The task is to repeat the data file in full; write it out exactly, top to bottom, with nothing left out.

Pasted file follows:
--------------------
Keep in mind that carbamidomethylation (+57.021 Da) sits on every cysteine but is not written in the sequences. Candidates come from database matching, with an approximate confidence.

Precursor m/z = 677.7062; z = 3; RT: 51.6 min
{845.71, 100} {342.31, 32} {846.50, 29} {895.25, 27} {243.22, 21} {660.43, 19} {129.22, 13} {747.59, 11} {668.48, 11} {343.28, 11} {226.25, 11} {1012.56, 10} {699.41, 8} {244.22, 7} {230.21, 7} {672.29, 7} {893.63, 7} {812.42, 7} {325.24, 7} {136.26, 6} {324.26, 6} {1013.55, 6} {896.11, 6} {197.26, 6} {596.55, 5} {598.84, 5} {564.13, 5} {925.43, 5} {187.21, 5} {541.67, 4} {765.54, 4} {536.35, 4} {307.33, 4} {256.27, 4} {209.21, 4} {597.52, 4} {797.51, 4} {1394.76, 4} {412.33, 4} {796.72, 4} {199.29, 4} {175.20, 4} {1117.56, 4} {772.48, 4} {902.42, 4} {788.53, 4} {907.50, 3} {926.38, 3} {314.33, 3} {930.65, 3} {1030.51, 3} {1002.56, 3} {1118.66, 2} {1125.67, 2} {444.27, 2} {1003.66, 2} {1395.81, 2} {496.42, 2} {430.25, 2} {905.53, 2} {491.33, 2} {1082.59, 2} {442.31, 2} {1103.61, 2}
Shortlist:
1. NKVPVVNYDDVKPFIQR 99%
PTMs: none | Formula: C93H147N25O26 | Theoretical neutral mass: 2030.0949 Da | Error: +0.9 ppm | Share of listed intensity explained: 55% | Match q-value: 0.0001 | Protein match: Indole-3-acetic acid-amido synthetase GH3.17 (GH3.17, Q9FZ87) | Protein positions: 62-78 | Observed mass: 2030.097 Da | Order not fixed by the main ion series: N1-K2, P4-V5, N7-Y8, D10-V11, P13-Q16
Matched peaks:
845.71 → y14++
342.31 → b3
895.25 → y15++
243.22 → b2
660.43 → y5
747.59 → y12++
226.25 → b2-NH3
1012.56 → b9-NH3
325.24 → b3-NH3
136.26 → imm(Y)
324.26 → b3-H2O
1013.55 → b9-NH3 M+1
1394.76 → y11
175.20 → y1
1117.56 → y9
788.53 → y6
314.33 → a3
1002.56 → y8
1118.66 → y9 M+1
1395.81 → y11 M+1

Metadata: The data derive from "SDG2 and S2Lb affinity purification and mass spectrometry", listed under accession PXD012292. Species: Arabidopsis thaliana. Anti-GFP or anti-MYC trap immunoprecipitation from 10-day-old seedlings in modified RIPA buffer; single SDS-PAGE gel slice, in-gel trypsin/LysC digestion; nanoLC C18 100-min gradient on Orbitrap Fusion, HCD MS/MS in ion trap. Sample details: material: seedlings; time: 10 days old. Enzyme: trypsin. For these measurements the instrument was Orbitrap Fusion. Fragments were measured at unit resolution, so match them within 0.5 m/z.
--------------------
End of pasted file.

Keep in mind that carbamidomethylation (+57.021 Da) sits on every cysteine but is not written in the sequences. Candidates come from database matching, with an approximate confidence.

Precursor m/z = 677.7062; z = 3; RT: 51.6 min
{845.71, 100} {342.31, 32} {846.50, 29} {895.25, 27} {243.22, 21} {660.43, 19} {129.22, 13} {747.59, 11} {668.48, 11} {343.28, 11} {226.25, 11} {1012.56, 10} {699.41, 8} {244.22, 7} {230.21, 7} {672.29, 7} {893.63, 7} {812.42, 7} {325.24, 7} {136.26, 6} {324.26, 6} {1013.55, 6} {896.11, 6} {197.26, 6} {596.55, 5} {598.84, 5} {564.13, 5} {925.43, 5} {187.21, 5} {541.67, 4} {765.54, 4} {536.35, 4} {307.33, 4} {256.27, 4} {209.21, 4} {597.52, 4} {797.51, 4} {1394.76, 4} {412.33, 4} {796.72, 4} {199.29, 4} {175.20, 4} {1117.56, 4} {772.48, 4} {902.42, 4} {788.53, 4} {907.50, 3} {926.38, 3} {314.33, 3} {930.65, 3} {1030.51, 3} {1002.56, 3} {1118.66, 2} {1125.67, 2} {444.27, 2} {1003.66, 2} {1395.81, 2} {496.42, 2} {430.25, 2} {905.53, 2} {491.33, 2} {1082.59, 2} {442.31, 2} {1103.61, 2}
Shortlist:
1. NKVPVVNYDDVKPFIQR 99%
PTMs: none | Formula: C93H147N25O26 | Theoretical neutral mass: 2030.0949 Da | Error: +0.9 ppm | Share of listed intensity explained: 55% | Match q-value: 0.0001 | Protein match: Indole-3-acetic acid-amido synthetase GH3.17 (GH3.17, Q9FZ87) | Protein positions: 62-78 | Observed mass: 2030.097 Da | Order not fixed by the main ion series: N1-K2, P4-V5, N7-Y8, D10-V11, P13-Q16
Matched peaks:
845.71 → y14++
342.31 → b3
895.25 → y15++
243.22 → b2
660.43 → y5
747.59 → y12++
226.25 → b2-NH3
1012.56 → b9-NH3
325.24 → b3-NH3
136.26 → imm(Y)
324.26 → b3-H2O
1013.55 → b9-NH3 M+1
1394.76 → y11
175.20 → y1
1117.56 → y9
788.53 → y6
314.33 → a3
1002.56 → y8
1118.66 → y9 M+1
1395.81 → y11 M+1

Metadata: The data derive from "SDG2 and S2Lb affinity purification and mass spectrometry", listed under accession PXD012292. Species: Arabidopsis thaliana. Anti-GFP or anti-MYC trap immunoprecipitation from 10-day-old seedlings in modified RIPA buffer; single SDS-PAGE gel slice, in-gel trypsin/LysC digestion; nanoLC C18 100-min gradient on Orbitrap Fusion, HCD MS/MS in ion trap. Sample details: material: seedlings; time: 10 days old. Enzyme: trypsin. For these measurements the instrument was Orbitrap Fusion. Fragments were measured at unit resolution, so match them within 0.5 m/z.